Director’s Address – September 2015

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Bill Fulton | @BillFultonvta | September 29, 2015

You may have noticed a lot of publicity in the last couple of weeks about a new study from the Kinder Institute saying there’s plenty of parking in Rice Village.

I’m a little surprised that we didn’t get more play in the National Enquirer or on television tabloid programs because I assumed in the public’s mind “plenty of parking in Rice Village” would be about as believable as “alien spaceships land atop Williams Tower.”

But to my surprise, everybody seems to believe us. The problem, as we showed with rigorous research in our study, isn’t that Rice Village lacks enough parking. In fact, at any given time, there are about 1,000 empty parking spaces within walking distance of Rice Village’s most popular businesses.

The problem, as our study showed, is that the parking is poorly managed. Drivers all but shoot at each other for free spaces right in front of the businesses and restaurants they want to patronize. But lots and garages a block or two away are unavailable to the public, expensive to park in or unknown to the average driver.

I think it’s fair to say as well that even in a business district that ought to be very pedestrian-friendly, walking a block or two in Rice Village is not a very pleasant experience because of the condition of the sidewalks and crosswalks.

The Rice Village parking question is being forced at the moment because the City of Houston is considering installing parking meters, but our report also suggests that there are other tools available. A management district, for example, could help manage parking better, direct funds toward better pedestrian infrastructure and even help businesses increase their sales.

We’re not sure what happens next in Rice Village. We’re working with property owners (including Rice), merchants and nearby residents to see what the next steps might be. But the Rice Village study highlights two important points about how the Kinder Institute is helping Houston with the transition to a much more urban place.

First, the study highlights the transition of Rice Village from a neighborhood shopping district – a place people drive to in their cars to run errands – into a true urban mixed-use district, where people stay a long time, engage in many activities and often live just a short walk away from their daily errands.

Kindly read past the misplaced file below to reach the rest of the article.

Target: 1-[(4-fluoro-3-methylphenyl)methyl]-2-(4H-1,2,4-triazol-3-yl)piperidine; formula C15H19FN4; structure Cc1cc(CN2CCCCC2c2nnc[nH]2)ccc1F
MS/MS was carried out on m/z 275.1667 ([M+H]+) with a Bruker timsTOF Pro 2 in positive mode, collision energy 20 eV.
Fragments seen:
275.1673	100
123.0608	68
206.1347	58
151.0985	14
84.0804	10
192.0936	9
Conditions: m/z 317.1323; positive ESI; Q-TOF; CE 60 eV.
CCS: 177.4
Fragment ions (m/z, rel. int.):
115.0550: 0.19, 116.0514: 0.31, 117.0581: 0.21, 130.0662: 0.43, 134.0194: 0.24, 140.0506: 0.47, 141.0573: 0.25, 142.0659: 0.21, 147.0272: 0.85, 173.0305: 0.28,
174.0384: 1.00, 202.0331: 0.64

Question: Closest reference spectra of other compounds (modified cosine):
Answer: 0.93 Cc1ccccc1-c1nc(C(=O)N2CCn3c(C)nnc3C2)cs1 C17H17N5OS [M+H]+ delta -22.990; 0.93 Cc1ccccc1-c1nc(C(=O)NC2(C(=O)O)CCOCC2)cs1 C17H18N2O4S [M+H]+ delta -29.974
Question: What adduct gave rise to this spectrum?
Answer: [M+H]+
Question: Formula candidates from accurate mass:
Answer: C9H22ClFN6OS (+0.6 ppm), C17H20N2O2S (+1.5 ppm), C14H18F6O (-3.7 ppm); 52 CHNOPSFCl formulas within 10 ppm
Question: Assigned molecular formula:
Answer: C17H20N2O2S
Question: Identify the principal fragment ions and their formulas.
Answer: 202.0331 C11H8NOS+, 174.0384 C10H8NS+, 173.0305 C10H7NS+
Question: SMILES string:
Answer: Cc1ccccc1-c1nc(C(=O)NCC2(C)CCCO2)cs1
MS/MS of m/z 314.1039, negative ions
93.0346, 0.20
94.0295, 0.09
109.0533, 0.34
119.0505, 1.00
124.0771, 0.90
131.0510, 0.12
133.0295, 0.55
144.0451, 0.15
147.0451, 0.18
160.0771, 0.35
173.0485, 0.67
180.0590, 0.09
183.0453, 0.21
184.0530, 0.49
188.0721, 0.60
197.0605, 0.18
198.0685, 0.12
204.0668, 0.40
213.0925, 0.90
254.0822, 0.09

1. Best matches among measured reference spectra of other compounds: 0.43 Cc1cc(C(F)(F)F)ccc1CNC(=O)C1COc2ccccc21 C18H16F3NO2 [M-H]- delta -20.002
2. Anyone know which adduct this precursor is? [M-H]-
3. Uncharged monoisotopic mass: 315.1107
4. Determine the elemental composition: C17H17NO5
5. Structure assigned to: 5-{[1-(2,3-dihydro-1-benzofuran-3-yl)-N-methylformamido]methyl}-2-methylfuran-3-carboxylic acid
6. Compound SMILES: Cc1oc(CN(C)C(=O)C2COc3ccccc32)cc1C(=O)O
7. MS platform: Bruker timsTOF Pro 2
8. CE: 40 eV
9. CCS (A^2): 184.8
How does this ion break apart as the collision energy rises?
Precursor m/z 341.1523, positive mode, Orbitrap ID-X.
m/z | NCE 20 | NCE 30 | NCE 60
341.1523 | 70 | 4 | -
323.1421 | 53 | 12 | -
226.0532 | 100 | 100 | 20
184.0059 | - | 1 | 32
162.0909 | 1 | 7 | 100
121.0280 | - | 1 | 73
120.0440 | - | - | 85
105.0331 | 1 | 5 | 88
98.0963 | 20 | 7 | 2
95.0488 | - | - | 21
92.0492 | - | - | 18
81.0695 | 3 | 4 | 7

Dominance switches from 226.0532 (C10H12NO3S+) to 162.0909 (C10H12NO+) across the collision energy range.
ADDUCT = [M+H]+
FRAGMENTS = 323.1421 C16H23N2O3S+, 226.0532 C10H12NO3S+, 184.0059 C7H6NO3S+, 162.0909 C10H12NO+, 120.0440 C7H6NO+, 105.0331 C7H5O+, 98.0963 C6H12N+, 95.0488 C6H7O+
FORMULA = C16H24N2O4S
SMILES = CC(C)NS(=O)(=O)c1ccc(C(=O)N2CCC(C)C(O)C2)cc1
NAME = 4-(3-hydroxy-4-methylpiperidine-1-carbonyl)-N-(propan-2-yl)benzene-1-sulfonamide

And second, the study highlights the need for rigorous and objective research in order to help manage that transition. For decades, people have been fighting about parking in Rice Village and everybody assumed that somebody should spend a lot of money to build a parking garage. Our Rice Village study showed the problem has not a “hard” solution (more structures) but a “soft” solution (better management), which might require more coalition-building but will cost a lot less money – and actually solve the problem.

This is the business the Kinder Institute is in: finding problems associated with the urban transition, conducting research to show what’s really going on and what’s needed and working with the stakeholders to find a solution.

That’s part of the reason we joined the recently created MetroLab Network, a network of research partnerships between cities and universities. And it’s part of the reason why we created the National Education Research-Practice Partnership Network, the equivalent organization for research partnerships between school districts and universities.

The Rice Village study is just one small example of how the Kinder Institute is making a difference by illuminating the transition to a more urban Houston and helping to build a better city in the process.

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One Comment

  1. I hope the Rice Village management sees the light but also patrons. We generally avoid the Village because of the poorly managed “congestion” but when we do venture over, it’s by bicycle. It’s more pleasant and direct but there’s still little awareness or recognition by the Village management for cyclists as in say Long Beach, CA. I think they’re missing the boat here as well as with pedestrians.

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